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linguist
Tue, Dec 11, 2012, 11:24pm (UTC -6)
Re: TNG S3: The Vengeance Factor

"tragically forced to kill Yuta" What? No, Riker could have just knocked her out with more stun blasts, or tackled her. Or the intended victim could have stood up and ran away. Or one of the people could have been beamed away.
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linguist
Sat, Aug 18, 2012, 3:31am (UTC -6)
Re: VOY S2: Projections

This episode became a classic as soon as Chakotay posed the fate of the doctor's existence in terms of the doctor choosing what he (did not want to admit that he) wanted - being human so he could be with Kes - or choosing an unidealized existence. The pursuit of an idealized existence would have led to death, just like in Thomas Mann's Death in Venice. This episode in fact rewrites Death in Venice as a comedy rather than a tragedy, since the doctor makes the ethical choice to avoid an idealization, and he thereby gains life, though it is just a "representation." (Hm, just like Kant affirms that empirically real objects are nothing but representations in his Refutation of Idealism of the first Critique...)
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linguist
Thu, Aug 16, 2012, 4:35am (UTC -6)
Re: VOY S1: Phage

@Graham - you cannot presume consistent failure rates across all organs of an alien system. some other vital organ may have a 9 years before wearing out while the lungs have potential to last longer.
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Linguist
Sat, Aug 11, 2012, 4:58pm (UTC -6)
Re: DS9 S7: Chimera

@Changling and @Ian and @Nic

The religious, racial, national, and anthropological critique was excellent, Changling! Ian is right to call for an inclusion of the queer voice. Nic's remark about love is very insightful, and I would like to add a linguistic critique.

The Founders in the Link are actually Immanuel Kant's aliens in his book Anthropology from a Pragmatic Point of View. Kant imagines aliens always to think out loud, incapable of hiding their thoughts, unlike humans. Kant feels just like Nic when Nic says, "Imagine being physically and telepathically connected to every other living being on your planet for most of your life? You can't love one person under those circumstances." As Odo says, linking is as natural for changelings as _talking_ is for humans; linking is alien language, language without the human freedom of self-editing. Humans make meaning by punctuating their words, whereas the link loses the meaning of human freedom because it the link is free of grammar, without periods or end.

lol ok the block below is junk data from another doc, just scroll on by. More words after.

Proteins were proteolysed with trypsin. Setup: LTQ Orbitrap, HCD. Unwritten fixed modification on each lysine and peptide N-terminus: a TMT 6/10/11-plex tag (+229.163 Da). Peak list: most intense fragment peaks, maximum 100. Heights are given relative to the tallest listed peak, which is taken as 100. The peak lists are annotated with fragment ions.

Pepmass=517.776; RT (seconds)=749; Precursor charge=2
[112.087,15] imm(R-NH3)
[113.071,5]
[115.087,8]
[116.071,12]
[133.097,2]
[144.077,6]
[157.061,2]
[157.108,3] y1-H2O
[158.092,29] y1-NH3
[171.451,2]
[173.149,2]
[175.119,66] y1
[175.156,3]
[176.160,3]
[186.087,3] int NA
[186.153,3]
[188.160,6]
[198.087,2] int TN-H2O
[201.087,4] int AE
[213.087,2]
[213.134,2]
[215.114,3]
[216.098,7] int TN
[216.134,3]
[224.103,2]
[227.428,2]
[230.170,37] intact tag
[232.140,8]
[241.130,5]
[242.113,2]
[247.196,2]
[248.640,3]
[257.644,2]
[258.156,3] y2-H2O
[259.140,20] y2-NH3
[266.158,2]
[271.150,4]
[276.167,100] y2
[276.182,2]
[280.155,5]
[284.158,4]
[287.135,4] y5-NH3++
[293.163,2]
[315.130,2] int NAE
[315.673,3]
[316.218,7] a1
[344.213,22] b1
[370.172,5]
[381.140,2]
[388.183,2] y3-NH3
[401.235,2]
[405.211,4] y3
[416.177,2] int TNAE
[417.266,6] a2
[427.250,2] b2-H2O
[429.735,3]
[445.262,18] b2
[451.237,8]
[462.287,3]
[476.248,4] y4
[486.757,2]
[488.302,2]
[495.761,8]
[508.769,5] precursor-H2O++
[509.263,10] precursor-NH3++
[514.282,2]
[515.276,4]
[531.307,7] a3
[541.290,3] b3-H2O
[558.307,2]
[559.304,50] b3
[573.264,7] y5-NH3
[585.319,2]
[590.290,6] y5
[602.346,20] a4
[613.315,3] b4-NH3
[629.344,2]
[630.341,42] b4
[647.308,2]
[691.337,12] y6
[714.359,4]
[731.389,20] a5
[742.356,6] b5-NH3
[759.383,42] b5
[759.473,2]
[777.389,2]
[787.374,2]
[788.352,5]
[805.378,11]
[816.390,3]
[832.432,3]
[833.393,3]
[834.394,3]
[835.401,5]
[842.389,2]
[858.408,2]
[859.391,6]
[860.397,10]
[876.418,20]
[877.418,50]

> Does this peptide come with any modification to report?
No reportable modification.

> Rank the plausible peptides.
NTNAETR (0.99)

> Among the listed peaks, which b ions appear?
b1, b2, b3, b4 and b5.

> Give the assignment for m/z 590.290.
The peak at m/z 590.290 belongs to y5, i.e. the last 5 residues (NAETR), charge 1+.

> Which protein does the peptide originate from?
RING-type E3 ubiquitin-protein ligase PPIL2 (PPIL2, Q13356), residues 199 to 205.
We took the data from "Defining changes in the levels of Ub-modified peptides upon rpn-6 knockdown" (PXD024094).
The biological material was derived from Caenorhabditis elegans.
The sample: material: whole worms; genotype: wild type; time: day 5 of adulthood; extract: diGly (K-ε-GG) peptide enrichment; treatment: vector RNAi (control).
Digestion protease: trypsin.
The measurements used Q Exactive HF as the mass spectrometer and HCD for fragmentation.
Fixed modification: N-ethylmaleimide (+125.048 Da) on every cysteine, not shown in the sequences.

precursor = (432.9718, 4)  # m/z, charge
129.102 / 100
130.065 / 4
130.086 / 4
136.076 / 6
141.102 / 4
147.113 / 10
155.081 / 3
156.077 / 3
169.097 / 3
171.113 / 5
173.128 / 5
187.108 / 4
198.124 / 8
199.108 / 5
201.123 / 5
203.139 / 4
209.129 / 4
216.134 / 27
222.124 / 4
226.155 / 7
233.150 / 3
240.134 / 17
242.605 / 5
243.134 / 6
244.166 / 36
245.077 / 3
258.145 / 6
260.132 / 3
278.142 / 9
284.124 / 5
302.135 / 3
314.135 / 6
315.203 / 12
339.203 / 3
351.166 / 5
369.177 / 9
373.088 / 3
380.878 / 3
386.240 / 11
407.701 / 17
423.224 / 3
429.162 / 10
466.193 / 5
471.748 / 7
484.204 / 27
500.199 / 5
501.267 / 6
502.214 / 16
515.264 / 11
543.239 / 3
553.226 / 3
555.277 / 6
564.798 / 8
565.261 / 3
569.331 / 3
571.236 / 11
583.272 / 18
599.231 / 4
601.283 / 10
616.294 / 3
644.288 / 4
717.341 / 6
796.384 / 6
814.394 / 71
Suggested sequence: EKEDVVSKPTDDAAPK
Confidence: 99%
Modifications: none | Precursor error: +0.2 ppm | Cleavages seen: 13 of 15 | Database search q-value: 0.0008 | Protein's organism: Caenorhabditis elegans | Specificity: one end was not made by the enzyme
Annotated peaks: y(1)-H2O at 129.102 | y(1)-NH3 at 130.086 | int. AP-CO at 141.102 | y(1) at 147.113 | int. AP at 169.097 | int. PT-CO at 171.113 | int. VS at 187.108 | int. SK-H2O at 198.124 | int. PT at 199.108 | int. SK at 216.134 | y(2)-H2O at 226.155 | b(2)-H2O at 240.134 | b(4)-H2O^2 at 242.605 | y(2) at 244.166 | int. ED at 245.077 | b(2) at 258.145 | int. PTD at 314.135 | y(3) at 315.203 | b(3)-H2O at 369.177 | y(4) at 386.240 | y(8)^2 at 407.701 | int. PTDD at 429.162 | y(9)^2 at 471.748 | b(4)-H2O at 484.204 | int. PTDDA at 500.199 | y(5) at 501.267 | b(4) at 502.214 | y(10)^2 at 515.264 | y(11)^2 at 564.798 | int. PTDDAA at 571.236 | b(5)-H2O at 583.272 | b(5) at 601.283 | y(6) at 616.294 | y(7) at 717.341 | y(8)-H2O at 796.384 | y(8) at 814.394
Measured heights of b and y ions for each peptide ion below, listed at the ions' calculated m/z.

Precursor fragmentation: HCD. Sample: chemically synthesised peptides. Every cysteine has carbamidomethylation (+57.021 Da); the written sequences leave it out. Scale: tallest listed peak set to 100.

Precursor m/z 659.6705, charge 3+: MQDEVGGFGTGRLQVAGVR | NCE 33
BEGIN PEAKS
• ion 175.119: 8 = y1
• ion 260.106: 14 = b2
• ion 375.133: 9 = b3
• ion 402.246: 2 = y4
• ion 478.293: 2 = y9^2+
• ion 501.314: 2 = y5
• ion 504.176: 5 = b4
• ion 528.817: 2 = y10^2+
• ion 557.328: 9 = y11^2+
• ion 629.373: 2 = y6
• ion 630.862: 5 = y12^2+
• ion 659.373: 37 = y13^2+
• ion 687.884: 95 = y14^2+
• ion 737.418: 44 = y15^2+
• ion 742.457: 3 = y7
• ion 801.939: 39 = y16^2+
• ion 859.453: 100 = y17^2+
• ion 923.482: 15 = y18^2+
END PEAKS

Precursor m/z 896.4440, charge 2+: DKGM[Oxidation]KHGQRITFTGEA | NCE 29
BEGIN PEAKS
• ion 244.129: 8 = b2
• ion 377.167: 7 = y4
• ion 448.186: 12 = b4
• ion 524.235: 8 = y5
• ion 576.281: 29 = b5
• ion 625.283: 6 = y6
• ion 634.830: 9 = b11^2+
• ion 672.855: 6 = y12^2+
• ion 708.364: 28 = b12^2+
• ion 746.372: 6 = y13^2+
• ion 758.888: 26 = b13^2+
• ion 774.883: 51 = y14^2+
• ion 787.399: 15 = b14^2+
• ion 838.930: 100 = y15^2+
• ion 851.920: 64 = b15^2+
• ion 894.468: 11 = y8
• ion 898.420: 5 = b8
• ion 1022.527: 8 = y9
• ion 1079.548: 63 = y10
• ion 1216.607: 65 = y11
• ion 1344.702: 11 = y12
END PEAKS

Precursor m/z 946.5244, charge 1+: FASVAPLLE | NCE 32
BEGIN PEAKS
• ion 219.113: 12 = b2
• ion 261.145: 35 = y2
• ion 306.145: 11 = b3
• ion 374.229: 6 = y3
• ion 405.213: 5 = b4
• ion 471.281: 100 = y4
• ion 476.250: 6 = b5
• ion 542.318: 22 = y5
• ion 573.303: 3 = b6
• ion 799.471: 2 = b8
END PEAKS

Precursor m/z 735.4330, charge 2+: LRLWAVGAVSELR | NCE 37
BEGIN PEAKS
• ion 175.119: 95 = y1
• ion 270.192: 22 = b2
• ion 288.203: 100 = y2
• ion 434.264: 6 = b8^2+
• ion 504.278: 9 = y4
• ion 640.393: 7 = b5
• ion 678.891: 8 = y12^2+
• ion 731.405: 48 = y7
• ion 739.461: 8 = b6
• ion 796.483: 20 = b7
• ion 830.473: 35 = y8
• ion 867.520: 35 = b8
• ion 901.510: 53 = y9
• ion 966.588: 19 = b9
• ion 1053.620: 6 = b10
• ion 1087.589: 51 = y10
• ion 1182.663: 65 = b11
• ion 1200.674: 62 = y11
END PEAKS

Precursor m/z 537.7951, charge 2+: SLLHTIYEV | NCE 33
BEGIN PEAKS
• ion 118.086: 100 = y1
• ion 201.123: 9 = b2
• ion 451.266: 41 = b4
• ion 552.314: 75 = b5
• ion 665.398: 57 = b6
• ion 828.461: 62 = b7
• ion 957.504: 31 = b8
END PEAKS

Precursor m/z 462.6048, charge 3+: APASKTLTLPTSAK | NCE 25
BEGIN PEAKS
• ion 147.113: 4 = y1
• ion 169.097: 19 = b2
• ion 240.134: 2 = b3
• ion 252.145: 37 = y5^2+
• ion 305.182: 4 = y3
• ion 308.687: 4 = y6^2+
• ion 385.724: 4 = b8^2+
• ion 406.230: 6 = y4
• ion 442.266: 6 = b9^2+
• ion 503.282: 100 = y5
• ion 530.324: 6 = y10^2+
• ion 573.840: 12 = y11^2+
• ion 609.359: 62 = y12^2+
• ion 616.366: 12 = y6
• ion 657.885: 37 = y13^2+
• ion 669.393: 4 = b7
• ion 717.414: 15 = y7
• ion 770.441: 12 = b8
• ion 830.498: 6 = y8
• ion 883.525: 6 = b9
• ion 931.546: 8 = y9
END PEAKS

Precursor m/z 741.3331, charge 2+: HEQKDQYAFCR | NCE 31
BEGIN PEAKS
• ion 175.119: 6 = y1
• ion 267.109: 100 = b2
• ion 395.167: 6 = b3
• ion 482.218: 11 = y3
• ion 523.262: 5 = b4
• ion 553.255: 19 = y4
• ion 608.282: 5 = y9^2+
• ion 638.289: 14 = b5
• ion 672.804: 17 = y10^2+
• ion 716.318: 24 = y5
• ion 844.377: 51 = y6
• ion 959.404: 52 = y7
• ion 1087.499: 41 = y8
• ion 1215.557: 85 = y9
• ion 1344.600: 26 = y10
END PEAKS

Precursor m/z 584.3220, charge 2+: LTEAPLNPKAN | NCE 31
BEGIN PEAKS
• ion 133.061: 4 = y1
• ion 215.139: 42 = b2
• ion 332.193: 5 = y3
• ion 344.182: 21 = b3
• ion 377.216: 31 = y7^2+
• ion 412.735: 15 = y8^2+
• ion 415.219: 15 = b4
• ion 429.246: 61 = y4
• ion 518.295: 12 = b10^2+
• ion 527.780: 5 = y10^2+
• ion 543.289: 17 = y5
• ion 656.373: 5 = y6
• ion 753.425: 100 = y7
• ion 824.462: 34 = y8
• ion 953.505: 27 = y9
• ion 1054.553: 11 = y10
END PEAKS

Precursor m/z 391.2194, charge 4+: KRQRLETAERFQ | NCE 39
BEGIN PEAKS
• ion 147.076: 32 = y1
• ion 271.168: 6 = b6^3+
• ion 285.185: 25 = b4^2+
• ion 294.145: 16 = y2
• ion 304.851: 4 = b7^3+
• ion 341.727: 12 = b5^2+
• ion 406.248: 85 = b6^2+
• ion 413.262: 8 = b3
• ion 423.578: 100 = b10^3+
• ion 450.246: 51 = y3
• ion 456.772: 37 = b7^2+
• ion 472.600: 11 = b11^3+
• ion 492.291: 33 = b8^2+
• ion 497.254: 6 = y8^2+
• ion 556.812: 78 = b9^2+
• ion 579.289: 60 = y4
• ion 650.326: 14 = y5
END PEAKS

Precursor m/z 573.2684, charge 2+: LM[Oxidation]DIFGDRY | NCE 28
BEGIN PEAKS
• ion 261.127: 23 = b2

@Neil

In this sense we can take Neil's criticism of Changling identity as pointing out the falseness of Laas' comment about human and changeling "limits"; we (subjects) are all limited by immutable form (i.e. LINGUISTIC BEING), as Kant said, but whereas humans know this, the Changelings are capable of disavowing their limits by performing the Link. The "metaform" of limitless Linking is a fantasy, which Neil points out by showing the incompabatility of reality (multiple previously-Linked changelings with individuality) with Laas' claims of limitlessness.

Now we can also agree with Nic's conclusion that "In a way, despite all the disadvantages of being a humanoid, that 'weakness' allows us to feel closer to one person than any Changeling could." It is humanity's eternal curse of having a "weak link in the chain" that allows us the strength of drawing meaning from the notion of freedom, independence from our nature just as Odo, for love, alienates himself from his kind and thereby gains freedom.

So Changling is right about the Founders being self-defenders and not criminals, but only insofar as the Founders maintain their queerness and avow their limits, which Odo does but the endless Linkers do not.

Besos! ;-*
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